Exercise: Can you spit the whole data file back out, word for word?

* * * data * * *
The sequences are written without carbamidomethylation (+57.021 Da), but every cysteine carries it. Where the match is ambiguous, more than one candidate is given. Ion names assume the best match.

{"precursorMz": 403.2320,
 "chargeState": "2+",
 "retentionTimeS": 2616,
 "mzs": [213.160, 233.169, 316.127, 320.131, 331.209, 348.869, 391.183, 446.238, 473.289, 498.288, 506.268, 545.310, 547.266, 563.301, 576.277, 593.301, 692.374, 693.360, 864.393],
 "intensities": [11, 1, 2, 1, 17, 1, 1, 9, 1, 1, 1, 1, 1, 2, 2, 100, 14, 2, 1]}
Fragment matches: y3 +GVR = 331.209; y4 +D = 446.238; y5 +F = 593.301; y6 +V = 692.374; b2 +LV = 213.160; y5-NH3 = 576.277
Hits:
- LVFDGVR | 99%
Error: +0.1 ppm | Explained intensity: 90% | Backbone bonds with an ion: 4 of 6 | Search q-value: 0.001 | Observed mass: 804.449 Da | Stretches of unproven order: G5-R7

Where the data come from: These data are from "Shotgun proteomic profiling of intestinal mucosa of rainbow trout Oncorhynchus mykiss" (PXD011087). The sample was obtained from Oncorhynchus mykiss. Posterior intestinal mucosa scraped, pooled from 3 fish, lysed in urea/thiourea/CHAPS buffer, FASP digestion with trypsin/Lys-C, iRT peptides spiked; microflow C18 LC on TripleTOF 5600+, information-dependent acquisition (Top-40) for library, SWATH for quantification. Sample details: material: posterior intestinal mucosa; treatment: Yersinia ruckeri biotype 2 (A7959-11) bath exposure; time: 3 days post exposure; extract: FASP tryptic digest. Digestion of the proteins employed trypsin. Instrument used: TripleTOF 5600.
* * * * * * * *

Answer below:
The sequences are written without carbamidomethylation (+57.021 Da), but every cysteine carries it. Where the match is ambiguous, more than one candidate is given. Ion names assume the best match.

{"precursorMz": 403.2320,
 "chargeState": "2+",
 "retentionTimeS": 2616,
 "mzs": [213.160, 233.169, 316.127, 320.131, 331.209, 348.869, 391.183, 446.238, 473.289, 498.288, 506.268, 545.310, 547.266, 563.301, 576.277, 593.301, 692.374, 693.360, 864.393],
 "intensities": [11, 1, 2, 1, 17, 1, 1, 9, 1, 1, 1, 1, 1, 2, 2, 100, 14, 2, 1]}
Fragment matches: y3 +GVR = 331.209; y4 +D = 446.238; y5 +F = 593.301; y6 +V = 692.374; b2 +LV = 213.160; y5-NH3 = 576.277
Hits:
- LVFDGVR | 99%
Error: +0.1 ppm | Explained intensity: 90% | Backbone bonds with an ion: 4 of 6 | Search q-value: 0.001 | Observed mass: 804.449 Da | Stretches of unproven order: G5-R7

Where the data come from: These data are from "Shotgun proteomic profiling of intestinal mucosa of rainbow trout Oncorhynchus mykiss" (PXD011087). The sample was obtained from Oncorhynchus mykiss. Posterior intestinal mucosa scraped, pooled from 3 fish, lysed in urea/thiourea/CHAPS buffer, FASP digestion with trypsin/Lys-C, iRT peptides spiked; microflow C18 LC on TripleTOF 5600+, information-dependent acquisition (Top-40) for library, SWATH for quantification. Sample details: material: posterior intestinal mucosa; treatment: Yersinia ruckeri biotype 2 (A7959-11) bath exposure; time: 3 days post exposure; extract: FASP tryptic digest. Digestion of the proteins employed trypsin. Instrument used: TripleTOF 5600.